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In the past, I worked on several projects looking for a way to deal with custom styled proposed by some good designers to change aspect of form controls like checkbox, radio, file input, etc. As you may know, these elements are historycally not stylable for an accessibility reason. (as I heard). Still. I have a way to style checkboxes and radio buttons… Ready?
Codes and styles I will show you are using CSS level 3 selectors. Old browsers are not concerned by the changes I will propose to you. An automatic fallback to the classical old styles will benefit to these old engines.
Why are we trying to style these form controls?
To harmonize styles between browsers, for sure, but also to make some of them more effective in precise contexts.
My goal is not to explain how the context works, my goal is just to give you technical solution. Be creative then 🙂
Slightly modify the checkboxes appearance
With that example, we will write a solid base for our CSS. It will give me the possibility to explain how selectors are working.
What I want to get.
Let’s start with the HTML code. A simply composed code with one
label and one
input in each
You have now in the order 4 checkboxes: 1 empty, 1 checked and 1 disabled and 1 disabled checked.
Let’s go with CSS.
input:checkbox element is not stylable. We will play with the styles of the
label element and its two pseudo-elements.
It’s precisely in these selector you will find the magic: I will show custom checkbox with my recent browser, and classical ones with my old browser.
Targetting only recent browsers
All our custom styles will use this type of selector:
[type="checkbox"]:not(:checked) in there declaration. Which means if the web browser doesn’t recognize the selector, these styles will not be applied. It’s a kind of feature detection thanks to the selector.
The first declaration allows you to place the checkbox below the upcoming custom boxes to hide it visually without using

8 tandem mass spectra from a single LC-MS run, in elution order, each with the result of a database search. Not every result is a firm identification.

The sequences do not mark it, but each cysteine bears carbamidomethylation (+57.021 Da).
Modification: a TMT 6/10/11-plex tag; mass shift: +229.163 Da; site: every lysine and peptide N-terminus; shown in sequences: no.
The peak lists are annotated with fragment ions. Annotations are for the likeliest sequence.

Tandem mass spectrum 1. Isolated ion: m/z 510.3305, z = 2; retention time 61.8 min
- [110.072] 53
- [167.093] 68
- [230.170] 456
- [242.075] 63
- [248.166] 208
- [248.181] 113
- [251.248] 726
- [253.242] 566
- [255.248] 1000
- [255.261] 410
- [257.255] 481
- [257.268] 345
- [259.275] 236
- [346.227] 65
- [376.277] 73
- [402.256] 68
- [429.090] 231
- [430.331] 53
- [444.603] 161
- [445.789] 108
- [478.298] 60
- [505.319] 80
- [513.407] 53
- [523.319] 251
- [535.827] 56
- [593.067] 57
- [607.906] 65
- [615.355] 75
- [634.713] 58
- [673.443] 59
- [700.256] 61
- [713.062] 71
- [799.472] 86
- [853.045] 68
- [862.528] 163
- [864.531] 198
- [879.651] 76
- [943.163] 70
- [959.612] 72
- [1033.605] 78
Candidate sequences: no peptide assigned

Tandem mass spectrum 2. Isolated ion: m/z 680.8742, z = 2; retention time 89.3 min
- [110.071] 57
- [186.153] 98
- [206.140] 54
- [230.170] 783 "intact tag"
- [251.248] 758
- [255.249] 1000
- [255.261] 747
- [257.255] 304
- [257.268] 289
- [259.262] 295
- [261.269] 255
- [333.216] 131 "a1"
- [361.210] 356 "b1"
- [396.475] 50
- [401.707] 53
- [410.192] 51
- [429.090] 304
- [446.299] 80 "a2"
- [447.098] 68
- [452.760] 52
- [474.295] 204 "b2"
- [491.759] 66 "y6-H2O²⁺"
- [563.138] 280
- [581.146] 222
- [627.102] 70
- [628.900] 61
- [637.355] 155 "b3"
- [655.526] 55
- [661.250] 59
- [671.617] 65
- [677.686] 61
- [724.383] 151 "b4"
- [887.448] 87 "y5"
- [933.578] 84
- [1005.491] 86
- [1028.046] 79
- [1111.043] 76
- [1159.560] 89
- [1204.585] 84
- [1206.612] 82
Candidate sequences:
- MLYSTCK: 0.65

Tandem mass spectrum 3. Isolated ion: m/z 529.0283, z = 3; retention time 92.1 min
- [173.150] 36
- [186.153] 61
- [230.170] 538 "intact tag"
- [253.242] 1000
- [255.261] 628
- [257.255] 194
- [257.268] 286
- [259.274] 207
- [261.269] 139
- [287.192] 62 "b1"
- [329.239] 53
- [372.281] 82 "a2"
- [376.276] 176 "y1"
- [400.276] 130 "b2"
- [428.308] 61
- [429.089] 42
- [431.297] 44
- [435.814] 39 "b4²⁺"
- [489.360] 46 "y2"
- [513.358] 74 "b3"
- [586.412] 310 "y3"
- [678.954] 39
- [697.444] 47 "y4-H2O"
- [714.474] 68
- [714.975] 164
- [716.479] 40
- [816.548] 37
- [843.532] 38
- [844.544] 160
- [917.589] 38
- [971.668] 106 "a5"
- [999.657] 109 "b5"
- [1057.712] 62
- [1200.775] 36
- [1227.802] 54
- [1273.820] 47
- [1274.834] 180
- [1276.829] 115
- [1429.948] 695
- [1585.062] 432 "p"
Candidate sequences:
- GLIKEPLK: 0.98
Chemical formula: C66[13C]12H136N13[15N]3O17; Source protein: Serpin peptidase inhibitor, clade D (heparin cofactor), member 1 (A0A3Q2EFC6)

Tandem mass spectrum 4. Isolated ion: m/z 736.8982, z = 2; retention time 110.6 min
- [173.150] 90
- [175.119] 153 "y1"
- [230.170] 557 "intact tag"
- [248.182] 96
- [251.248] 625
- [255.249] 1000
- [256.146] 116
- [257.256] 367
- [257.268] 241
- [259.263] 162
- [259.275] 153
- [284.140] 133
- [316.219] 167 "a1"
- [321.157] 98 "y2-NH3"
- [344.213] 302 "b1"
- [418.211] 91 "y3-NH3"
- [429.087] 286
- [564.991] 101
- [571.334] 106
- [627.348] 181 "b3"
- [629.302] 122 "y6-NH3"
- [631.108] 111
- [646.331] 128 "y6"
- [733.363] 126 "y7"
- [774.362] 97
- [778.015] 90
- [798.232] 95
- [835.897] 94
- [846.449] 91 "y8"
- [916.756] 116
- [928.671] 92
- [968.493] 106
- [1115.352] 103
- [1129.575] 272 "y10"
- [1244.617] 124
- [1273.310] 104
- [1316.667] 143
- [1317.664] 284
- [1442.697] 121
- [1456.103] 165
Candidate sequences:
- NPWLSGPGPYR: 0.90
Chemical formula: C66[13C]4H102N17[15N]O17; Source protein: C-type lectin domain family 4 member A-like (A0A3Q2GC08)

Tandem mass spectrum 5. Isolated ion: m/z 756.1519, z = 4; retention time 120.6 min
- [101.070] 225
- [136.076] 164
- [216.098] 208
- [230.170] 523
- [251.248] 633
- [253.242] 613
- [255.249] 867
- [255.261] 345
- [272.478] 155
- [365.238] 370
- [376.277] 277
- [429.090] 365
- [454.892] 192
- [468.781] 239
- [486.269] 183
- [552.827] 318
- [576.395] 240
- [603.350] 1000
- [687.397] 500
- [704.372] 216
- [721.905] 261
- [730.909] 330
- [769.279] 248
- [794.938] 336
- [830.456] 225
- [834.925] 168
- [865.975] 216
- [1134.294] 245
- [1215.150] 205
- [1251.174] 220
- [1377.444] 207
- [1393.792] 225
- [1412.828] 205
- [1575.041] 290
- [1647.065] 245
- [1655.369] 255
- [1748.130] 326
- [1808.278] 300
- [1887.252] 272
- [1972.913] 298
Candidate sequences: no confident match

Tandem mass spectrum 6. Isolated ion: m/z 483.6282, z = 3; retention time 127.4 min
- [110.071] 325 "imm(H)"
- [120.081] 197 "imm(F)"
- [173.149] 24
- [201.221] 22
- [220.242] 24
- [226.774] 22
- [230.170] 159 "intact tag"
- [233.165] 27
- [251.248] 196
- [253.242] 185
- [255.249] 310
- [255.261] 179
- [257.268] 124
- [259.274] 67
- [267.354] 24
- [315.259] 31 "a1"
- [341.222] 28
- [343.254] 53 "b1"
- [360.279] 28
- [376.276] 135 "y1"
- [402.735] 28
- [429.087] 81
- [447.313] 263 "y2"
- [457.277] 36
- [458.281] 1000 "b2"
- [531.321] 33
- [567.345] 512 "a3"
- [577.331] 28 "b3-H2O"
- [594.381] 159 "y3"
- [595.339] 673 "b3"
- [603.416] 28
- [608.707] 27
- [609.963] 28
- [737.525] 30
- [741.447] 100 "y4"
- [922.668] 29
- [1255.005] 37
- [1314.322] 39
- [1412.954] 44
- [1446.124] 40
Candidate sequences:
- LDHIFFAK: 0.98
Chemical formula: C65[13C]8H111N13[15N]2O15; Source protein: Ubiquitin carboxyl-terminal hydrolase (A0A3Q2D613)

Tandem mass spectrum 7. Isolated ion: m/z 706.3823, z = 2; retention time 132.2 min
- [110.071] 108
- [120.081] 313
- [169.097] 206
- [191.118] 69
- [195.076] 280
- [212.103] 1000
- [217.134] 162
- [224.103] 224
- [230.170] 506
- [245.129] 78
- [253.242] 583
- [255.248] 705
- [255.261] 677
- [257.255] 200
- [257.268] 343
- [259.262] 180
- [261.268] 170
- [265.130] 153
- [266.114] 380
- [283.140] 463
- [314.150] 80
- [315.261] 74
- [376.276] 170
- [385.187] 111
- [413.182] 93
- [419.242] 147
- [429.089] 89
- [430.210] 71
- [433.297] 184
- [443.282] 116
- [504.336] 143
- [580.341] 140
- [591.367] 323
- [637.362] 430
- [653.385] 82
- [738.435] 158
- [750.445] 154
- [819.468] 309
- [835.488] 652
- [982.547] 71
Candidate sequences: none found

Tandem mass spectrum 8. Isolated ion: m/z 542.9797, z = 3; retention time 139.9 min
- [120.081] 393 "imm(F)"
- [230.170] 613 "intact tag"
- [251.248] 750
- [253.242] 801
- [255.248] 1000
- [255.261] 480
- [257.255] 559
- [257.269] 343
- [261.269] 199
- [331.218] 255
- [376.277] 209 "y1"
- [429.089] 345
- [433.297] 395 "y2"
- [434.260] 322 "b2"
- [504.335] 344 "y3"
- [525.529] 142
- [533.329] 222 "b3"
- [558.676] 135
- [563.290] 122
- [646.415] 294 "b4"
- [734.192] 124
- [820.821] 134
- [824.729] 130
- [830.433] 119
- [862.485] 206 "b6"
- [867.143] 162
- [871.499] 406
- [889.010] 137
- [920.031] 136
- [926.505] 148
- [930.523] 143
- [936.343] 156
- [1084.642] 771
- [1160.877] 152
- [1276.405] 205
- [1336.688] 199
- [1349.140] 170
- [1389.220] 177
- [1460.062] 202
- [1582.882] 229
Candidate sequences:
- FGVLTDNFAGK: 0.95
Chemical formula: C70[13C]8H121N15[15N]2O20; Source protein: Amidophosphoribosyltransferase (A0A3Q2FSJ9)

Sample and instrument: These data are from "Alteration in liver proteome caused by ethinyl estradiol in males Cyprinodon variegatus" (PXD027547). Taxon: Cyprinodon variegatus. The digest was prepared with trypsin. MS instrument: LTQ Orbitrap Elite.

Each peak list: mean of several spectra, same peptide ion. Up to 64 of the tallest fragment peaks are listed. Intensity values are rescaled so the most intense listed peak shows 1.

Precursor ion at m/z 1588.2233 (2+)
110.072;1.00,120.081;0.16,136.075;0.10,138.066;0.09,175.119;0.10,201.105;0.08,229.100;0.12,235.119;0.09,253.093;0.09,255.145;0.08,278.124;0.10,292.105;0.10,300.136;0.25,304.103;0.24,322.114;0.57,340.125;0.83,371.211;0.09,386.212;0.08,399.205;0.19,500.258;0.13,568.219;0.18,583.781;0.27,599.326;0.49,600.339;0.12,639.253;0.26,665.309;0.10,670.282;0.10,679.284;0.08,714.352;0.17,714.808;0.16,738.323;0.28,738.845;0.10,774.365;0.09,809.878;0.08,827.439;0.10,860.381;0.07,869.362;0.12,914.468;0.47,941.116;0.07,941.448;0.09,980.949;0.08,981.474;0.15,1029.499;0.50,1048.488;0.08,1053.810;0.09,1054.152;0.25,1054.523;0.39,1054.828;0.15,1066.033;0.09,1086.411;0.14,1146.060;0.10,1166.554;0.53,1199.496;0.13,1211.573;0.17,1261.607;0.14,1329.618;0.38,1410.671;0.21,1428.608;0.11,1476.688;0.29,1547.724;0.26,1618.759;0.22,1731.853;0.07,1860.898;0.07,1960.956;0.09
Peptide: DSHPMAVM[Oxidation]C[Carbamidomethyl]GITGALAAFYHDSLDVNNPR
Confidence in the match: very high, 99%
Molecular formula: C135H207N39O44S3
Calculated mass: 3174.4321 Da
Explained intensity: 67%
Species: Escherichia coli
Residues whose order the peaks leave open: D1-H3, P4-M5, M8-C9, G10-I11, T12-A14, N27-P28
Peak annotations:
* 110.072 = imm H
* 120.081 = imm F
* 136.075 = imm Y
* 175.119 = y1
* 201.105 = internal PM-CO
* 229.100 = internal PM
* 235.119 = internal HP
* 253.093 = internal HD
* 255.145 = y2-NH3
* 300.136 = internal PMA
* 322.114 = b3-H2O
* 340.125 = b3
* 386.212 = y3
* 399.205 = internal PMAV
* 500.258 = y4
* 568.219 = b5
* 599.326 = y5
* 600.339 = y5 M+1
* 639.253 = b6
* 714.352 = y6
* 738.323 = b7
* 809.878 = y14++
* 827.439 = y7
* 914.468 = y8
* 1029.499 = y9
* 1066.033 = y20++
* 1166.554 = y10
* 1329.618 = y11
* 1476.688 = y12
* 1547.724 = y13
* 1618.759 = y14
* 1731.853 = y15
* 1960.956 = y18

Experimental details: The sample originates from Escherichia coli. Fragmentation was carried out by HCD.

display:none; and to preserve readability by screen readers.
The second one makes the label element more attractive. The space is done to fit the futur checkbox size.
relative position is useful here to precisely place the checkbox (the
label becoming the reference).
Creating our checkboxes
Now, we will visually create the checkbox thanks to
:after (the check symbol) and
:before (to make the box) pseudo-elements.
The first two declarations are for the box and the check symbol aspects (size, color, etc). The two next define the states: not-checked or checked. An animation is played because of the
Styling differents states
Basics done, now we will set the other status: disabled, disabled checked, focused). Find below some styling ideas, but feel free to edit them.
That’s all for these custom styles.
Let’s go further – Advanced styles
I will not explain everything about this demonstration, the idea is exactly the same.
You can now compose a more complexe HTML code using the same logic, pseudo-class and pseudo-elements.
Here another idea of what you can do with this code.
These two demonstrations are using respectively
em and pixel unit (
px) to make examples more understandable for this last one. You should try with
rem to create a more flexible and maintainable code, depending on your experience and web project.
Looking for ideas?
Now you can do what you want with checkboxes (or radio), find below so inspiration to go further.
And yes, really, you can do the same with radio buttons. Did you try?
Your turn now!